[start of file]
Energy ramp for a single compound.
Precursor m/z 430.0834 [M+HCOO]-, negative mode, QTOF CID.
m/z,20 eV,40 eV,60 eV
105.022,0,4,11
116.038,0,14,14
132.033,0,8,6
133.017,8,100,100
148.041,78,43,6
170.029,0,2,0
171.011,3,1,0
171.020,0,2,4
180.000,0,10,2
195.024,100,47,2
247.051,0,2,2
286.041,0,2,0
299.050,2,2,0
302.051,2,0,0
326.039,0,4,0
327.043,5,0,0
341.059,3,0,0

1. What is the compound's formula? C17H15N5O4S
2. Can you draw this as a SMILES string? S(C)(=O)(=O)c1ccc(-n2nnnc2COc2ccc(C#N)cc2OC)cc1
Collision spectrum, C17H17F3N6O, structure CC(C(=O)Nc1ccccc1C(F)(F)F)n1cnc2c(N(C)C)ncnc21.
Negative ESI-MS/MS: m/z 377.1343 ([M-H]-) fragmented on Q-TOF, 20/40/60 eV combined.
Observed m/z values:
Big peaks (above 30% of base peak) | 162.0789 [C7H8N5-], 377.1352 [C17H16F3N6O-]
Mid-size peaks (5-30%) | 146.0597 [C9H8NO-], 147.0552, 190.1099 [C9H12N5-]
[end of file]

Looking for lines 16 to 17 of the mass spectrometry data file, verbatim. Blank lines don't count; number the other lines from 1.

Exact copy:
299.050,2,2,0
302.051,2,0,0